The Sobocinski Family

Portrait of an older couple
Wladyslaw and Franciszka Sobocinski, c. 1936

Courtesy of Joan Pizzello


During the nineteenth century, Poland was occupied by three neighboring powers: Germany/Prussia, Austria, and Russia. Among the more than two million Poles who came to the U.S. from the three occupied (or "partitioned") regions, those from the German territories often arrived earliest and established the nucleus of Polish communities in industrial cities and towns. They often included skilled workers and entrepreneurs who quickly started businesses in their new homes. In Salem, this first group included the Sobocinski family. Members of the family arrived over a number of years, starting in 1887 with Felix, one of the younger sons, pursuing a common pattern of migrating alone, finding work, and sending money back so that others could follow him.

One of the older Sobocinski brothers, Wladyslaw, and his wife, Franciszka, were already in their thirties with a growing family of their own when they came to Salem. Like many from the German partition, Wladyslaw was an artisan. Trained as a blacksmith, he worked for many years at his trade in the U.S., including at the United Shoe Company in Beverly. Both Wladyslaw and Franciszka became very involved in Salem's Polish community. Wladyslaw was a founding member of the St. Joseph Society and was among the leaders who oversaw the construction of its hall in 1909. He was also active in the Polish American Citizens Club and other groups.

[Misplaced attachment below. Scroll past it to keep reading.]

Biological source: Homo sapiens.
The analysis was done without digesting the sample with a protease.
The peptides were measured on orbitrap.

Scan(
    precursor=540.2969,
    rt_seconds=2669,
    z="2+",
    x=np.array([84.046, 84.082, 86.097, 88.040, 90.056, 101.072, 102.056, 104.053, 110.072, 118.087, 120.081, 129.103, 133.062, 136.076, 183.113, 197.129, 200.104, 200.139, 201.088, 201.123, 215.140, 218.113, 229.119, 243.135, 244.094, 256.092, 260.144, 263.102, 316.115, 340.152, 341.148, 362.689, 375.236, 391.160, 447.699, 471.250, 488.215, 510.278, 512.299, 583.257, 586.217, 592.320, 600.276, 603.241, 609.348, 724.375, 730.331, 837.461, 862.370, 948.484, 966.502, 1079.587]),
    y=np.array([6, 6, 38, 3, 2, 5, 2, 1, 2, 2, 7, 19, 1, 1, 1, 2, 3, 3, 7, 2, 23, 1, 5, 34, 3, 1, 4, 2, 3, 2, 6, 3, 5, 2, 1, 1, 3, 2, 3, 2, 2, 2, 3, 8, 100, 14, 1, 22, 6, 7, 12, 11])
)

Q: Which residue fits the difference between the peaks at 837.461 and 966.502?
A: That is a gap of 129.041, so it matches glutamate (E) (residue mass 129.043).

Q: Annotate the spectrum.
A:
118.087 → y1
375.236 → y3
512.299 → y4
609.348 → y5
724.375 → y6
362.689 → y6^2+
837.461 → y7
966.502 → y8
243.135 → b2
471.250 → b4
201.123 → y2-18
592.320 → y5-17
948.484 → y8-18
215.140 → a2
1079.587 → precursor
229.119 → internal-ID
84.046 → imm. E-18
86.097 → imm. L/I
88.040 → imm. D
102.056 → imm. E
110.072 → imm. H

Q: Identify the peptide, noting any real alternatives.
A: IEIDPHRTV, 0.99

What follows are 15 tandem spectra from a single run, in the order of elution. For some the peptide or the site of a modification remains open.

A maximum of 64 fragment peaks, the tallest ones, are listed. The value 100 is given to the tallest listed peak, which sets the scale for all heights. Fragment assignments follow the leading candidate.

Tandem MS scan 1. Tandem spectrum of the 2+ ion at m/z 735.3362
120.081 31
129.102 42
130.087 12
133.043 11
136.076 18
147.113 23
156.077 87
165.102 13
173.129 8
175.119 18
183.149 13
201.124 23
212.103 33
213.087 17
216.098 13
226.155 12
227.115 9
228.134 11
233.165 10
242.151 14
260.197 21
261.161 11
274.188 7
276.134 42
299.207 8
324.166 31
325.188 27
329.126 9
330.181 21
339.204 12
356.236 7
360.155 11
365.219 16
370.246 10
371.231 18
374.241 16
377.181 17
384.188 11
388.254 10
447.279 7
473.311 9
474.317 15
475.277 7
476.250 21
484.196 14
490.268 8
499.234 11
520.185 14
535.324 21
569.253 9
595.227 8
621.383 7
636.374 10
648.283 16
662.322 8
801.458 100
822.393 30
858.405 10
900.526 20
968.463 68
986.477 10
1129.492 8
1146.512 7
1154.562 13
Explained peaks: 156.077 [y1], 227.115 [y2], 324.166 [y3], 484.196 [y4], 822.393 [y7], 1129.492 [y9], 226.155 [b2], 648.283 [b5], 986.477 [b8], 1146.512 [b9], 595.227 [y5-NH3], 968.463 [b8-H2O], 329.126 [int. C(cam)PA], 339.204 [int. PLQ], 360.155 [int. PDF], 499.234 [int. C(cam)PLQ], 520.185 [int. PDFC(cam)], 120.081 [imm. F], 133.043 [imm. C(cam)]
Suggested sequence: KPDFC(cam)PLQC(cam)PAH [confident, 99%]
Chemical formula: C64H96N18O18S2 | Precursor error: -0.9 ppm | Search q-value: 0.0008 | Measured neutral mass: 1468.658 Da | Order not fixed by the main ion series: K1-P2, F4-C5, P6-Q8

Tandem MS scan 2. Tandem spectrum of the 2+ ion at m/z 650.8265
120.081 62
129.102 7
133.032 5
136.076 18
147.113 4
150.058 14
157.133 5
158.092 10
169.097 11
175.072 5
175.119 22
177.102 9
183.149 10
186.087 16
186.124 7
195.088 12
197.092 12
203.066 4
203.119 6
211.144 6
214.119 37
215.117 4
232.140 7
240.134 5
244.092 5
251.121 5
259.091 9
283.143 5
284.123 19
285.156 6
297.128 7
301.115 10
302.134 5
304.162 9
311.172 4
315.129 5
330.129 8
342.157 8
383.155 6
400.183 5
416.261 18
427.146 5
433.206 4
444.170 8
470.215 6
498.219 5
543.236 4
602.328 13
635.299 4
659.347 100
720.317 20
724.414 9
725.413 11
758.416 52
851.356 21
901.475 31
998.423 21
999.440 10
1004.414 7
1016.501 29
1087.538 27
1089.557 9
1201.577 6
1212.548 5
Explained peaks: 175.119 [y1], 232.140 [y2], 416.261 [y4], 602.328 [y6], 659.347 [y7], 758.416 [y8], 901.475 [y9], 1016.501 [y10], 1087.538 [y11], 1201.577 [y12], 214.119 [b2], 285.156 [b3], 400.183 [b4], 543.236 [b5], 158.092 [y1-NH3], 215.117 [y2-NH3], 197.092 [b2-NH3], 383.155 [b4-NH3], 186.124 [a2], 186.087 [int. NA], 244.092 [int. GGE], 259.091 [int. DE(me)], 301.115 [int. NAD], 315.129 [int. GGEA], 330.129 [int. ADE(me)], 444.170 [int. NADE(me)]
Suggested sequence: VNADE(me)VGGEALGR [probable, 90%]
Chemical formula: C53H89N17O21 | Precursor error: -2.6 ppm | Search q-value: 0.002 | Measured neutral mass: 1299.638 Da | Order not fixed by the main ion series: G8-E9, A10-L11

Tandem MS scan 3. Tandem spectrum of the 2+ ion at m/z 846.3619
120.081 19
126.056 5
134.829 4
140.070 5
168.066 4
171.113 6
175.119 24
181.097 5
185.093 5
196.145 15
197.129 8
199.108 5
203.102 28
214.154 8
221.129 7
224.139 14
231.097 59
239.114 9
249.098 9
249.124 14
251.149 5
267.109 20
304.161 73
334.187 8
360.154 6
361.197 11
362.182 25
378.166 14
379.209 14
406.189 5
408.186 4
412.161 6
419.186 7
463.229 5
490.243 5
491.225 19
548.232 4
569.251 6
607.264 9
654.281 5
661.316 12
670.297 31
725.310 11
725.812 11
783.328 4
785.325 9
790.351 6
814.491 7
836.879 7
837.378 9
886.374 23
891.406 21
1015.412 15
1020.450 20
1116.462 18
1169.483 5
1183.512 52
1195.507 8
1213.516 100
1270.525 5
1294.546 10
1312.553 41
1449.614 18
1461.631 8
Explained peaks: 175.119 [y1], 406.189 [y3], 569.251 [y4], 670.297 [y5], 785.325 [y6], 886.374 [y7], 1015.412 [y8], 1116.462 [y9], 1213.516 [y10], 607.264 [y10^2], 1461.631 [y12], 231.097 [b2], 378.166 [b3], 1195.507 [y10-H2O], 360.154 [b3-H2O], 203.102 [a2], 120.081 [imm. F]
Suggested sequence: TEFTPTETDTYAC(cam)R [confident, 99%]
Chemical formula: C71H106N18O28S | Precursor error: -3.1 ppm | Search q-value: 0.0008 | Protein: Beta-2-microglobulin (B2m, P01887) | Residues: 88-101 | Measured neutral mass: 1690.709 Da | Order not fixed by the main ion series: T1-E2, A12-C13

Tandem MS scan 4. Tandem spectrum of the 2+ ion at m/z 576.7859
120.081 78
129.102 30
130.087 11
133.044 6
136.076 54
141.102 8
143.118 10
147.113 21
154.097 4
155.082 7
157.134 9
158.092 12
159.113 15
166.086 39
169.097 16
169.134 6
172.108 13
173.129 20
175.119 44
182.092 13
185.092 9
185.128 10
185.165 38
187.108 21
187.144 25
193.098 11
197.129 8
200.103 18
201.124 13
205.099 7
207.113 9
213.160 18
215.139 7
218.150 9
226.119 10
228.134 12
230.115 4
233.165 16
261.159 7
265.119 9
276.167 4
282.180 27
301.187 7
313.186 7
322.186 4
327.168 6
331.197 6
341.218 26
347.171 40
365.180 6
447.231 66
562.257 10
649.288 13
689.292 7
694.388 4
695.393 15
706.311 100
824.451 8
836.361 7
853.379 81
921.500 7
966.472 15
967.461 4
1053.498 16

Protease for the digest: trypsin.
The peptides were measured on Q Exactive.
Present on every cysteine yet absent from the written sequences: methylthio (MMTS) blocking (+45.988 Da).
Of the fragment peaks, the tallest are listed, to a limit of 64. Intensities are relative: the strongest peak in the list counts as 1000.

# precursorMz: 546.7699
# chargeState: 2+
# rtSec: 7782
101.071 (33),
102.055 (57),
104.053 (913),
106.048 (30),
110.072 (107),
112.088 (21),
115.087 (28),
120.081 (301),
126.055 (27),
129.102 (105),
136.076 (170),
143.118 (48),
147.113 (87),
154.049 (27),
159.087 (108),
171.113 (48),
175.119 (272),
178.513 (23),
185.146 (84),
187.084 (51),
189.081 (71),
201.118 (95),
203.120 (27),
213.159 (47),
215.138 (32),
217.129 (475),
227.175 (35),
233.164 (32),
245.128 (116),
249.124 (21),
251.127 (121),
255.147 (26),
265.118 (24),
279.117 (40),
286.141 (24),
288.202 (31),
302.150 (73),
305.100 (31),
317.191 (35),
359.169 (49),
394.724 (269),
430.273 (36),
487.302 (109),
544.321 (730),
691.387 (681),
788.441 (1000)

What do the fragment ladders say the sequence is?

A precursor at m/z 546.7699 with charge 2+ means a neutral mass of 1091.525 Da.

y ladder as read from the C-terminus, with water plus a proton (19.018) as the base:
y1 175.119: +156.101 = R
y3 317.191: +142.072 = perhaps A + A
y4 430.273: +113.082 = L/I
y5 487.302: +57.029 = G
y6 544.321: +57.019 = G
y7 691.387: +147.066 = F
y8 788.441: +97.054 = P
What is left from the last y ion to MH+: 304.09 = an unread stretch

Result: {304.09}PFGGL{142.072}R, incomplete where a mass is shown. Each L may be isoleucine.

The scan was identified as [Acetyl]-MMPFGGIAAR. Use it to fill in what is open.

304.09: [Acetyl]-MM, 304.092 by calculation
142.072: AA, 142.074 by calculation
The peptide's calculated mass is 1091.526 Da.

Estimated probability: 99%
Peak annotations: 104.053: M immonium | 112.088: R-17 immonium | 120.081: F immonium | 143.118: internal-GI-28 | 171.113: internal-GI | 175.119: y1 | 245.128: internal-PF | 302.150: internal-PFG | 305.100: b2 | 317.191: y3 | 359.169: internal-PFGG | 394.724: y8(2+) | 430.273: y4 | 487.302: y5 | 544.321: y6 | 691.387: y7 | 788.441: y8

Franciszka was president of the women's sodality (or lay religious society) at St. John the Baptist Church and a founding member of the Women's Polish American Citizens Club. One of their granddaughters recalled that Franciszka, like many people from the ethnically and linguistically diverse Polish homelands, was multilingual, speaking Yiddish, German, and other languages.

One of Wladyslaw and Franciszka's sons, Felix, served in the 101st Field Artillery during the First World War, joining other young Polish Americans who enlisted in the U.S. military. One of their nieces, Wanda Walczak, became an educational and political leader in her own right, following the family pattern of community involvement.

When Salem's St. Joseph Society celebrated its 50th anniversary in 1949, members altered their parade route between the Hall and the church so that they could pass under the window of the Sobocinski house. He died the next day at the age of 89, honored by the community he had helped to establish. The extended Sobocinski family remains a presence in Polish Salem today.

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Last updated: January 17, 2018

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